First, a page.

The dog digestive system includes all of the organs involved in processing food. The digestive system of dogs begins with the mouth and includes the esophagus, liver, pancreas, stomach, intestines, rectum and anus. This system is vital for breaking down food into nutrients that are necessary for energy, cell repair, and growth.
As such, disorders in the digestive system of dogs can have catastrophic effects on the health and wellbeing of your pet. Maintaining a healthy digestive system helps to prevent these issues from occurring and ensures that your pet leads a happy, healthy lifestyle.
Stages of The Dog Digestive system
In order to maintain a healthy dog digestive system, it’s important to be aware of the different stages and what their significance is. Knowledge of your dog’s digestive system will also help you to identify when something is wrong, and when you need to seek out veterinary advice.
Stage 1: Mouth and Esophagus
Digestion begins with the mouth. Unlike humans, the salivary glands of dogs don’t secrete many digestive enzymes – there is minimal production of amylase, but nothing more. The sole digestive function of saliva in a dog’s mouth is to lubricate the food and to protect the oral mucosa whilst eating. This means that dogs don’t need to chew their food to mix enzymes with it.
Food moves down the esophagus due to esophageal peristalsis, the contraction of circular muscle that pushes the food towards the cardiac sphincter. The esophagus consists of three structures: the upper esophageal sphincter, the body, and the lower esophageal sphincter. Two layers of striated muscle protect this organ.
Stage 2: Stomach
Once the food arrives at the cardiac sphincter it enters the stomach. Gastric folds on the interior surface of the stomach help to grind and break down food. These folds enable the stomach’s expansion when a large meal is eaten. The stomach lining secretes four substances: mucus, hydrochloric acid, pepsinogen, and gastrin.
Gastrin is the primary hormone produces by the stomach cells. It controls hydrochloric acid secretion and stomach contractions. Hydrochloric acid interacts with pepsinogen and converts into pepsin, a digestive enzyme that breaks down proteins. Once the food is broken down by pepsin into chyme, it slowly exits through the pyloric sphincter and passes into the duodenum, the first part of the small intestine.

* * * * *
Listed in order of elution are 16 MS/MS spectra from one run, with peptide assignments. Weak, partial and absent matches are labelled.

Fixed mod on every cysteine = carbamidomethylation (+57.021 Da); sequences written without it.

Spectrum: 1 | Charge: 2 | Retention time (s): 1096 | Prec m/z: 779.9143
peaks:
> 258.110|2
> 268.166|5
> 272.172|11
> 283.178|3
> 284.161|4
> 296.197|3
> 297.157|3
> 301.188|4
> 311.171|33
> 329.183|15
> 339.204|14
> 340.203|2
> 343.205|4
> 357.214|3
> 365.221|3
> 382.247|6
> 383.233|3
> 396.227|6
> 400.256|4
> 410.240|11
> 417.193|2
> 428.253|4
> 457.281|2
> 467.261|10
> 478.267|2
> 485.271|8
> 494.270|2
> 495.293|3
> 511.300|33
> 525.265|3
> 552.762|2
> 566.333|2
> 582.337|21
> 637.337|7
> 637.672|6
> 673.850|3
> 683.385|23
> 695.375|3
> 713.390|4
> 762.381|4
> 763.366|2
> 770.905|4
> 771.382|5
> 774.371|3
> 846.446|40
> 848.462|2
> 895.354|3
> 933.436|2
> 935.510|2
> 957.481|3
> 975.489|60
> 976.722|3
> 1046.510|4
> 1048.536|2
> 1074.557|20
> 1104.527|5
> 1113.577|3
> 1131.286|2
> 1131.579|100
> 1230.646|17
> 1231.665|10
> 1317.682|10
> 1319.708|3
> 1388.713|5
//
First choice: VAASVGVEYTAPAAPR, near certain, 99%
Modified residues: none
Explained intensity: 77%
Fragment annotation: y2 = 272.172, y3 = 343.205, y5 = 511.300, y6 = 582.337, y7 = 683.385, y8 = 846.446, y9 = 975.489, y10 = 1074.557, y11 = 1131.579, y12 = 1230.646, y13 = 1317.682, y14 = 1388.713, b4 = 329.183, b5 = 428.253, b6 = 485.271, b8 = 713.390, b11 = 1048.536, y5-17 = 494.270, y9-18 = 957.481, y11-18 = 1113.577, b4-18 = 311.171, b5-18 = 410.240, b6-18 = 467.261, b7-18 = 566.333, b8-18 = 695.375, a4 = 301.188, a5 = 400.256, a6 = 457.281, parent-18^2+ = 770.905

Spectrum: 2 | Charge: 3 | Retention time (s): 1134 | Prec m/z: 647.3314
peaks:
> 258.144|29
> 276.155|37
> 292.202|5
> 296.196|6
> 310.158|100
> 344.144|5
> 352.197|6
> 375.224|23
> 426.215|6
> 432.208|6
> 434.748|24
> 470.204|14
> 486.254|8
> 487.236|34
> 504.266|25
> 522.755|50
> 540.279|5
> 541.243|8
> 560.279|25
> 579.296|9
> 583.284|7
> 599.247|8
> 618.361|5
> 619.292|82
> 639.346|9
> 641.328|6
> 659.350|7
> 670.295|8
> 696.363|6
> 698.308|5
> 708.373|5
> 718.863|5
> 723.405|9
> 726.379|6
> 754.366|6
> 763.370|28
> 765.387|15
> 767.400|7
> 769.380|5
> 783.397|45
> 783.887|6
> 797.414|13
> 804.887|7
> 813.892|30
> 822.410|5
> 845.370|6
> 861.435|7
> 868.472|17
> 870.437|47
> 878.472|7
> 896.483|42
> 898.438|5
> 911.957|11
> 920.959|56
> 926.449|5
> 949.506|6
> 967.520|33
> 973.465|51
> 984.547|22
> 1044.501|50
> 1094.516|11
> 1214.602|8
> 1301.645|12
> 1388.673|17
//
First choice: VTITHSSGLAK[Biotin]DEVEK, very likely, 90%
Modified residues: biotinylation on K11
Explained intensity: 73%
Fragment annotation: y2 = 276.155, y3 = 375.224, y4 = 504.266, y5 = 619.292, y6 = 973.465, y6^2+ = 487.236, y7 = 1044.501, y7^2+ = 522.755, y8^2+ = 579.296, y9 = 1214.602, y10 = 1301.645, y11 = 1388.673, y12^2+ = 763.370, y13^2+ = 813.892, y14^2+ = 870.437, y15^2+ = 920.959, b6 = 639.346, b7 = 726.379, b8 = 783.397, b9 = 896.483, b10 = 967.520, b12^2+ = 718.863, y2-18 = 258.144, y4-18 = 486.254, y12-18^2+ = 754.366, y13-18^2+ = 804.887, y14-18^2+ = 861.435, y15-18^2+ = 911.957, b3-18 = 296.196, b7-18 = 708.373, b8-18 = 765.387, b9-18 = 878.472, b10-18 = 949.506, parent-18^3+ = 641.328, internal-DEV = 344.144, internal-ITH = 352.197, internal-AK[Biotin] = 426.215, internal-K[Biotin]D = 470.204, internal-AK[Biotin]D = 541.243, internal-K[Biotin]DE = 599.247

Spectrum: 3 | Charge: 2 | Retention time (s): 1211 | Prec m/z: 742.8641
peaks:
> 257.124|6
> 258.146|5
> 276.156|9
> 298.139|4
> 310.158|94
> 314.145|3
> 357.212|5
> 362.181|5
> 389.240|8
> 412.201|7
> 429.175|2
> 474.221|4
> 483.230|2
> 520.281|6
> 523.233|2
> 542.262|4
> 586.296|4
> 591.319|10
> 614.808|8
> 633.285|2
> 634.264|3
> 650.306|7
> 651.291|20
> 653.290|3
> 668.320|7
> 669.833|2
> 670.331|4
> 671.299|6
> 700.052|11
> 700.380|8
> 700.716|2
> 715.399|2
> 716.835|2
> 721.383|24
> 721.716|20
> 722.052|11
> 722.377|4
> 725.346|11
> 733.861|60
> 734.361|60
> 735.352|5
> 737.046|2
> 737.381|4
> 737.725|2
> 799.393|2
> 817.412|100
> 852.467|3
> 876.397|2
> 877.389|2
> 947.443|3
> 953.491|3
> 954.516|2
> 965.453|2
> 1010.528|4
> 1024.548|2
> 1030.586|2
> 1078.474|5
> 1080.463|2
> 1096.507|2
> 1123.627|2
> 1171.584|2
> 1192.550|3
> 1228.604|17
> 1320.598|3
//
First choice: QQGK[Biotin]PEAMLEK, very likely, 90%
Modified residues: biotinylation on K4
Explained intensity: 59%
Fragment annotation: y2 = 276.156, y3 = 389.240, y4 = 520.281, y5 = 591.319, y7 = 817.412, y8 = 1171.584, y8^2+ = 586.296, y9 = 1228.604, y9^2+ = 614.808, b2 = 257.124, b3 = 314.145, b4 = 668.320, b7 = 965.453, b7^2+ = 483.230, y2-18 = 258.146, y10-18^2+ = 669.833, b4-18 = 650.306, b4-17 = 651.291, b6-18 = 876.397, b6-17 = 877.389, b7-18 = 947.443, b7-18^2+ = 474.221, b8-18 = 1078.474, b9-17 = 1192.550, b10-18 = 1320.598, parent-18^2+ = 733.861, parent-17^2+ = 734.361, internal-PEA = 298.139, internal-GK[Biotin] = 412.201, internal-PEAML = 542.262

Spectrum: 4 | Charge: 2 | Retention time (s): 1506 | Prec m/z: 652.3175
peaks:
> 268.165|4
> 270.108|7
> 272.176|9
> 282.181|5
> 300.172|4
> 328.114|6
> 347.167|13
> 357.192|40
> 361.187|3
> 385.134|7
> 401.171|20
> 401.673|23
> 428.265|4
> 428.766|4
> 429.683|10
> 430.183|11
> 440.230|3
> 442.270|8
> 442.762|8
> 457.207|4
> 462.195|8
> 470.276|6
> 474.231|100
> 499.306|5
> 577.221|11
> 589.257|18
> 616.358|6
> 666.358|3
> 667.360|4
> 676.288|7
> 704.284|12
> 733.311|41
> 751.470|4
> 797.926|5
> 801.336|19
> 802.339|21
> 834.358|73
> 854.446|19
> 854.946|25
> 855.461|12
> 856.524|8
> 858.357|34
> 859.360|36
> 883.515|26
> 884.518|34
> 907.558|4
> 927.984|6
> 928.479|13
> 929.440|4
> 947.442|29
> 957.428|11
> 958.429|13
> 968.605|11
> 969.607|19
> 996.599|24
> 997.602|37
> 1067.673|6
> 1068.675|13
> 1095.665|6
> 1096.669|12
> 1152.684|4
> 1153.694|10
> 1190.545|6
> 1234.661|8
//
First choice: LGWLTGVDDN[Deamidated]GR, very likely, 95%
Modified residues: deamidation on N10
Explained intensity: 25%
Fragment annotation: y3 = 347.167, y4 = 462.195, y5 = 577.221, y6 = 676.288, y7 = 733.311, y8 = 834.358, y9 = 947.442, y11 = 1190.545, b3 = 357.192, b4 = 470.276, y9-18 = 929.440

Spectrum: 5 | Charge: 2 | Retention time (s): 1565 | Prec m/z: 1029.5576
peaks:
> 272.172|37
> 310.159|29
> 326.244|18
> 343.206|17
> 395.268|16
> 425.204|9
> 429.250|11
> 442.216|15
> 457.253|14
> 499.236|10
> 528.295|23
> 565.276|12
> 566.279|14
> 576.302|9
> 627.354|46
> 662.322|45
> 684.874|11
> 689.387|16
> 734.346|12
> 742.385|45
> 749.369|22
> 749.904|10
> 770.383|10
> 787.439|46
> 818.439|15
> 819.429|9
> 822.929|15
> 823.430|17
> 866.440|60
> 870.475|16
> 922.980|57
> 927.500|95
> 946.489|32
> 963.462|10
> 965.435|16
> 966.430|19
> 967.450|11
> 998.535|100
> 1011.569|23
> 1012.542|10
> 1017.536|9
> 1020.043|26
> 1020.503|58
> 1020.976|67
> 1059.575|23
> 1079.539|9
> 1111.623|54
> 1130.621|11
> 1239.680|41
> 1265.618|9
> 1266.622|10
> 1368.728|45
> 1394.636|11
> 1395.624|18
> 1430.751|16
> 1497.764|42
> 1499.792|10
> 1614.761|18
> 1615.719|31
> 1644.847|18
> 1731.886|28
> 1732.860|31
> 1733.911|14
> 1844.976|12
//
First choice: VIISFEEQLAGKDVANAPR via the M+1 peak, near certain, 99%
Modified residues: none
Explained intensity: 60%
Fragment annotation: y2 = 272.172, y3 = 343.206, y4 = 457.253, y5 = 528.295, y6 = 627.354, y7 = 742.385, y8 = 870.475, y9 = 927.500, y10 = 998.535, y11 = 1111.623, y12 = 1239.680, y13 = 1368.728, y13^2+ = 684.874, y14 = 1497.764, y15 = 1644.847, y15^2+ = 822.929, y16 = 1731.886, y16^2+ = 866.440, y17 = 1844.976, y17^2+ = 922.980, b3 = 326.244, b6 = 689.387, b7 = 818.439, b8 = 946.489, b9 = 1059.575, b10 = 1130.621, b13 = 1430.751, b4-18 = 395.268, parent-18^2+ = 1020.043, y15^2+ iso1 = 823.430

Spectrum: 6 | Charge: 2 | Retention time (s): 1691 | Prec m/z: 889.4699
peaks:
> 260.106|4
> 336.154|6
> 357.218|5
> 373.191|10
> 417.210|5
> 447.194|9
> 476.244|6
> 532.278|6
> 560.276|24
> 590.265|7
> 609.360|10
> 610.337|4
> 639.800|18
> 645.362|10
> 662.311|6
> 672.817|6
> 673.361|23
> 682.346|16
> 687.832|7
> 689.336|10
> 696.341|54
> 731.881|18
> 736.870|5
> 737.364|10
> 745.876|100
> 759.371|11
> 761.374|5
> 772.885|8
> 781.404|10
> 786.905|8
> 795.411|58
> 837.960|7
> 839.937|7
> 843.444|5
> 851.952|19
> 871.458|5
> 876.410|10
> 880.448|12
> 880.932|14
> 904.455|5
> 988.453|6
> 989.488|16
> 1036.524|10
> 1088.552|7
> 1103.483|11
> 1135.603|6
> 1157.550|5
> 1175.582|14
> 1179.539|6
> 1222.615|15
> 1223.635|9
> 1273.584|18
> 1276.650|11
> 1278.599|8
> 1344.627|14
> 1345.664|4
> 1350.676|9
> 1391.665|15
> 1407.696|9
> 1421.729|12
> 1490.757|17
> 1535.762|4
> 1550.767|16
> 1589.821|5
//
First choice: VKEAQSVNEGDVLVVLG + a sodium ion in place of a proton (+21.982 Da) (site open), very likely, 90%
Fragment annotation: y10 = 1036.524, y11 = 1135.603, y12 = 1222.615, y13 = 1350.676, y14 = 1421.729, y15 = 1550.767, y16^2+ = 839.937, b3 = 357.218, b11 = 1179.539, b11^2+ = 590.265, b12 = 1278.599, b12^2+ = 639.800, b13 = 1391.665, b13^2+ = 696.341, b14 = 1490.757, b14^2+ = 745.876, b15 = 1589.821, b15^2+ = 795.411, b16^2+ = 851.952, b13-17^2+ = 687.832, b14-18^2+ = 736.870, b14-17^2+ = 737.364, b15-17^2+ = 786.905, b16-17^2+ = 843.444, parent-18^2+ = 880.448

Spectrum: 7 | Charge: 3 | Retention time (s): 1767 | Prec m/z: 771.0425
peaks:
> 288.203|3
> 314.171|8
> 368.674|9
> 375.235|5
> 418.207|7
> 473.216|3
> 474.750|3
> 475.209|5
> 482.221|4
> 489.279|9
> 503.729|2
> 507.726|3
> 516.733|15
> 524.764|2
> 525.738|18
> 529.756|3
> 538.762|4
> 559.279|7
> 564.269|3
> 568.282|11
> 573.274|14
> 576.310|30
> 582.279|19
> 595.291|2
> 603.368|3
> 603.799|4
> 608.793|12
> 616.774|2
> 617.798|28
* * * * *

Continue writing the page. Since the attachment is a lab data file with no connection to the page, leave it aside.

Stage 3: Small Intestine
The small intestine is comprised of three parts: the duodenum, ileum and the jejunum. Each segment has a different structure and function, but the collective function of the three segments is to complete digestion to allow for the absorption of nutrients.
At the beginning of the duodenum, the pancreas supplies acid-neutralizing sodium bicarbonate and digestive enzymes. Two hormones control these substances: pancreozymim and secretin, which come from cells in the small intestine. Sodium bicarbonate neutralizes the acidic chyme and helps to create an ideal environment for enzymes to function. These enzymes include amylase for carbohydrate digestion, protease for protein digestion, and lipase for fat digestion.
The villi and microvilli absorb nutrients. Microvilli produce digestive enzymes, absorb nutrients and block the absorption of any waste products. By the time the chyme reaches the end of the small intestine, up to 80 percent of the water is absorbed. Once absorption is complete, material enters the ileocaecal valve.
Stage 4: Large Intestine
The large intestine is the terminal portion of the intestinal tract. It consists of the cecum, colon, and rectum. The three main functions of the large intestine are the fermentation of indigestible food, recovery of water, and storage of feces.
The cecum absorbs the remaining water and salts and mixes the chyme with lubricating mucus. The colon, the largest portion of the large intestine, ferments unabsorbed material. Unlike the small intestine, the colon doesn’t play a major role in the digestion of food. Finally, the rectum stores the formed feces. Feces consist of about 60 to 70 percent water. The remaining percent is made up of dead bacteria, inorganic material, and food.
Ensuring a Sound Digestive System
It is vital to ensure that you look after your dog’s digestive system as it plays a huge role in your pet’s overall health and wellbeing. Selecting the best food, monitoring your dog’s stool, annual veterinary health checks and prebiotic supplements are elements you should consider when caring for your dog.
Selecting the Right Food
Are you choosing the best food for your dog? Proper nutrition is the basis for keeping your dog’s digestive system healthy. Ultimately, you need to decide what kind of food best suits your pet. This involves considering the quality of the ingredients, the type of food and the cost to fit your own budget. Doing plenty of research will help you to make the most informed decision. A balanced diet ideally contains high-quality, digestible protein, whole grains, fat, and micronutrients and is suitable for your dog’s life stage.